instrument.serial.port # this is the serial port name instrument.serial.baudrate = 19200 # Baud instrument.serial.bytesize = 8 instrument.serial.parity = serial.PARITY_NONE instrument.serial.stopbits = 1 instrument.serial.timeout = 0.05 # seconds instrument.address # this is the slave address number
These can be overridden:
instrument.serial.timeout = 0.2
To see which settings you actually are using:
For details on the allowed parity values, see http://pyserial.sourceforge.net/pyserial_api.html#constants
To change the parity setting, use:
import serial instrument.serial.parity = serial.PARITY_EVEN
or alternatively (to avoid import of serial):
instrument.serial.parity = minimalmodbus.serial.PARITY_EVEN
Python versions 2.6 and higher are supported (including 3.x). Tested with Python2.7 and Python3.2. This module is pure Python.
From command line (if you have the pip installer, available at http://pypi.python.org/pypi/pip):
pip install -U minimalmodbus
sudo pip install -U pyserial sudo pip install -U minimalmodbus
You can also manually download the compressed source files from http://pypi.python.org/pypi/MinimalModbus/ (see the end of that page). In that case you first need to manually install pySerial from http://pypi.python.org/pypi/pyserial.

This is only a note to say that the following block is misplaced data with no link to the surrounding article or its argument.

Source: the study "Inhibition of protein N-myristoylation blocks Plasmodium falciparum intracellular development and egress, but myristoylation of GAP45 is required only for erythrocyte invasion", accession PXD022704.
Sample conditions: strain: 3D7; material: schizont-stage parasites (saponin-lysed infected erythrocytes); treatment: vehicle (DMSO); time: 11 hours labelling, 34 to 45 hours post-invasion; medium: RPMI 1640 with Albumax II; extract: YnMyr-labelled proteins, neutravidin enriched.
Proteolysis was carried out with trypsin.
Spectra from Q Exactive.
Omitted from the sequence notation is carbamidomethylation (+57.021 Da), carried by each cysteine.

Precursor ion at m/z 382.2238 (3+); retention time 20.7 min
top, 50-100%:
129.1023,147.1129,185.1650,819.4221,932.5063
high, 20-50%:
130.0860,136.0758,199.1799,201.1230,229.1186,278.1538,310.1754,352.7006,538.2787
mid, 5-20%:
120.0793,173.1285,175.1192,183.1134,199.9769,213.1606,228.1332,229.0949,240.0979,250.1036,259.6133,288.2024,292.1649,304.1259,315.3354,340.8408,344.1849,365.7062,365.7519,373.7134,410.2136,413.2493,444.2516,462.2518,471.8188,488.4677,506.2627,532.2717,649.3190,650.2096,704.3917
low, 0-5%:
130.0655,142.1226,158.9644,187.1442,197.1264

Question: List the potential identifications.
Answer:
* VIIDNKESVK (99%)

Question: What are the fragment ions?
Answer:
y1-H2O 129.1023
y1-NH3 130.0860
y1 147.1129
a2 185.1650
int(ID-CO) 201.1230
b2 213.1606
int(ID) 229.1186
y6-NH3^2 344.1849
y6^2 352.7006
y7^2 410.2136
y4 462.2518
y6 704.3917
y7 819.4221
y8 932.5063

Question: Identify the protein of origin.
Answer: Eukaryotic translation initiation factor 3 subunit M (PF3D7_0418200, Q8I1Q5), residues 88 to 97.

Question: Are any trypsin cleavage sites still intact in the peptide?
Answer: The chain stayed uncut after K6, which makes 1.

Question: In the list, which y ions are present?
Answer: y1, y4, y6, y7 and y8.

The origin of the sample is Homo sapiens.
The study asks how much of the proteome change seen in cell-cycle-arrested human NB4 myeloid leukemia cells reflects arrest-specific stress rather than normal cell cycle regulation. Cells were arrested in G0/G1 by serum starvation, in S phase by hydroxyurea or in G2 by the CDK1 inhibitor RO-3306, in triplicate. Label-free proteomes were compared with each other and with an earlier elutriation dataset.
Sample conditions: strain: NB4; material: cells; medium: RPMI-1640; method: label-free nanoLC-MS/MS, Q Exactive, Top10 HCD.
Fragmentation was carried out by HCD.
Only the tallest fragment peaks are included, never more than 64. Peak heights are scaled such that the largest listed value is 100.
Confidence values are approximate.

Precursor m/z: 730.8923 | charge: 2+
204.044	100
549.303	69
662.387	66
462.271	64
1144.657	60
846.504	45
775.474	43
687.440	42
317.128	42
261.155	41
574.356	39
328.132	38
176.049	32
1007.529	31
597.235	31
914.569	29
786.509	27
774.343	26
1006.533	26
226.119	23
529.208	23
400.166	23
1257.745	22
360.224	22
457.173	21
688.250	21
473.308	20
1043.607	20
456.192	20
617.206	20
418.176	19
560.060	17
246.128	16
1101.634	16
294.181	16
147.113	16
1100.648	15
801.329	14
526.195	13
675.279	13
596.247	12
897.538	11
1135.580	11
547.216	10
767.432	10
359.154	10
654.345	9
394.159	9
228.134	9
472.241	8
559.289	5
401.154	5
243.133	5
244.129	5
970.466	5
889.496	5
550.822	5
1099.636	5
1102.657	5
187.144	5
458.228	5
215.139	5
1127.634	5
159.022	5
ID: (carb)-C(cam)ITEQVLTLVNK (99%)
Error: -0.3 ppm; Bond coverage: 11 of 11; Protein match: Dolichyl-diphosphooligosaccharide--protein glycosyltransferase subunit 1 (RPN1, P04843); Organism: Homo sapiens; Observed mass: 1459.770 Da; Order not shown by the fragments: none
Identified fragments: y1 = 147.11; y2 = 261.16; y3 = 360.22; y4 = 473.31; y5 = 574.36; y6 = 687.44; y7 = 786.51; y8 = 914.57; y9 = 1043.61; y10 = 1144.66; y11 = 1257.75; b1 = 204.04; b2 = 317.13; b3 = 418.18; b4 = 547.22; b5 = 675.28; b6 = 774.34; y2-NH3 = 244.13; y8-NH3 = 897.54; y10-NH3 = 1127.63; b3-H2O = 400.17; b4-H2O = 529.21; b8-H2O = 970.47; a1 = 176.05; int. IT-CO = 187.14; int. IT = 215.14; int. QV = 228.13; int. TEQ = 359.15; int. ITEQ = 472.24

There are compressed source files for Unix/Linux (.tar.gz) and Windows (.zip). To install a manually downloaded file, uncompress it and run (from within the directory):
python setup.py install
sudo python setup.py install
If using Python 3, then install with:
sudo python3 setup.py install
There is also a Windows installer (.exe) available. Just start it and follow the instructions.
For Python3 there might be problems with easy_install and pip. In that case, first manually install pySerial and then manually install MinimalModbus.
To make sure it is installed properly, print the _getDiagnosticString() message. See the support section below for instructions.
The Modbus standard defines storage in:
Some deviations from the official standard:
These are the functions to use for reading and writing registers and bits of your instrument. Study the documentation of your instrument to find which Modbus function code to use. The function codes are given in decimal in this table.
|Data type in slave||Read||Function code||Write||Function code|
|Bit||read_bit()||2 [or 1]||write_bit()||5 [or 15]|